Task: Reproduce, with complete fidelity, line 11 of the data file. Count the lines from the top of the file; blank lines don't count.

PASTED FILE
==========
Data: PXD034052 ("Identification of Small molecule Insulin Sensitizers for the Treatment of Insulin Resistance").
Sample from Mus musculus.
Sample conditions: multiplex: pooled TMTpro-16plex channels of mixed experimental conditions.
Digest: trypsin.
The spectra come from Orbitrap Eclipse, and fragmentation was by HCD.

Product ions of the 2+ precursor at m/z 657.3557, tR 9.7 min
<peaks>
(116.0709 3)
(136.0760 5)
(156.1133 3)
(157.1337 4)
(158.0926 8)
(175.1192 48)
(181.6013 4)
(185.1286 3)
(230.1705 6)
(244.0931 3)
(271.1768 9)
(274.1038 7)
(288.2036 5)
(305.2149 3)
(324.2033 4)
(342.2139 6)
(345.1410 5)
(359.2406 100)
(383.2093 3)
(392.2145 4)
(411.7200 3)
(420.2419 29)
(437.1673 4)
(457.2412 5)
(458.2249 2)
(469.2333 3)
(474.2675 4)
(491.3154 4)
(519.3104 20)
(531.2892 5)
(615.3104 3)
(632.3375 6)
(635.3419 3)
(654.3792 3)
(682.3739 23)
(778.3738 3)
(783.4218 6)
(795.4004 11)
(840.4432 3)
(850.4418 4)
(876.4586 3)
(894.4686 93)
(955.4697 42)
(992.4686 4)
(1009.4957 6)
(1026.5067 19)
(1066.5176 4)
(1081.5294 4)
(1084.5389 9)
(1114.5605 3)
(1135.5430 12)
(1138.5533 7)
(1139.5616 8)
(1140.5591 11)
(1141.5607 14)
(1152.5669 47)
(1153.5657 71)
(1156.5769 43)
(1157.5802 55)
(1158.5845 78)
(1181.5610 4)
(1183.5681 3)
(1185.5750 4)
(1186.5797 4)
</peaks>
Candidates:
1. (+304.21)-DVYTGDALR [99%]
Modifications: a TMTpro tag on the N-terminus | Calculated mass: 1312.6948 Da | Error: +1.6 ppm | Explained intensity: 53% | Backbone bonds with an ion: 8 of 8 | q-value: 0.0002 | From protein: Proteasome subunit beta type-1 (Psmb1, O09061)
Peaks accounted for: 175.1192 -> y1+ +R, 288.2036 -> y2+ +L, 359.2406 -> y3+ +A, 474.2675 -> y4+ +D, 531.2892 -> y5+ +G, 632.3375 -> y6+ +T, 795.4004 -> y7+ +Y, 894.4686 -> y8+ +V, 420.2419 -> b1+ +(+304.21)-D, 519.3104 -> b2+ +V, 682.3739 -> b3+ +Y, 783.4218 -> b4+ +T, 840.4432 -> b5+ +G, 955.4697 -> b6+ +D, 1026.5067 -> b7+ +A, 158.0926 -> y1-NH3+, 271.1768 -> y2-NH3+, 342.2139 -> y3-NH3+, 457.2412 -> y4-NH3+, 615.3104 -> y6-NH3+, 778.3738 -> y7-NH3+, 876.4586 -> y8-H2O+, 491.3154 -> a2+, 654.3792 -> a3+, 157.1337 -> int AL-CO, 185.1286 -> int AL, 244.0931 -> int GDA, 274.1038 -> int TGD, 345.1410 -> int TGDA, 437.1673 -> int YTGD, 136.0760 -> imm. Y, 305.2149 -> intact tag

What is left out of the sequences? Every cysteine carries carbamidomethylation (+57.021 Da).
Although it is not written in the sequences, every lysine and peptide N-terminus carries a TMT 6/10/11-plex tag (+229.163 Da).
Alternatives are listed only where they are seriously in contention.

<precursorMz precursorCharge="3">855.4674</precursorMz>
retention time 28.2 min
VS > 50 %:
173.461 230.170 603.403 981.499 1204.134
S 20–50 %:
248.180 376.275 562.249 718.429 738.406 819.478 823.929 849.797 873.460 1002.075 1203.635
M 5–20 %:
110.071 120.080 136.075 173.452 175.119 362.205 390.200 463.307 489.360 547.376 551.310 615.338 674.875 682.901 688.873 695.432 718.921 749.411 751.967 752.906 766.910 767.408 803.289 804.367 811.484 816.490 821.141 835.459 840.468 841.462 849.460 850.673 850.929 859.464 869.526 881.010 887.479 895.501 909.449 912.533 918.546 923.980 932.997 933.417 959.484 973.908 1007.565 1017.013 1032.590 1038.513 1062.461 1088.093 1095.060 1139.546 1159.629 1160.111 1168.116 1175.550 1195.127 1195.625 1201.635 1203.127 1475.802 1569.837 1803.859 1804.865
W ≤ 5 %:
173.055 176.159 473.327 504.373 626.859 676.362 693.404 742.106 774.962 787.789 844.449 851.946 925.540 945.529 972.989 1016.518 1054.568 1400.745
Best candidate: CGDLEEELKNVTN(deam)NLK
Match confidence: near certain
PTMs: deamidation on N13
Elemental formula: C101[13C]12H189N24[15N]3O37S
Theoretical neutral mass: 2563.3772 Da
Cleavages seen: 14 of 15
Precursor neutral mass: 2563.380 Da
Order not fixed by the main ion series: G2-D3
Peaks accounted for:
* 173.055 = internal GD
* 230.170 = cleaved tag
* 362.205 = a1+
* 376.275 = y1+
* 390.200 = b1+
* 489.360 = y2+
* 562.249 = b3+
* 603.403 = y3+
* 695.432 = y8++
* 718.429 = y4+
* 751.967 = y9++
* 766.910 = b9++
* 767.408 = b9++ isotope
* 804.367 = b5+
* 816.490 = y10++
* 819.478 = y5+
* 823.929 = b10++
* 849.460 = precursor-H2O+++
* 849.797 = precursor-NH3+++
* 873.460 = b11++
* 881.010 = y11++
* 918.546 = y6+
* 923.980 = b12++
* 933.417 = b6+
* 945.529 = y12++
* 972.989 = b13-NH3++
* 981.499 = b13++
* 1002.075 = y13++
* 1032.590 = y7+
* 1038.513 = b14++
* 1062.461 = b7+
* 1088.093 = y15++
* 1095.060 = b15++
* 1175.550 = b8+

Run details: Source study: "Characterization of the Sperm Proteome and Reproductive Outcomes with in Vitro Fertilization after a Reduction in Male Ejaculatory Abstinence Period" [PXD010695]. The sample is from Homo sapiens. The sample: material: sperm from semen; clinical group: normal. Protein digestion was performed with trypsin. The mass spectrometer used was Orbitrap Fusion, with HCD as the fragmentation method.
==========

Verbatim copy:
(157.1337 4)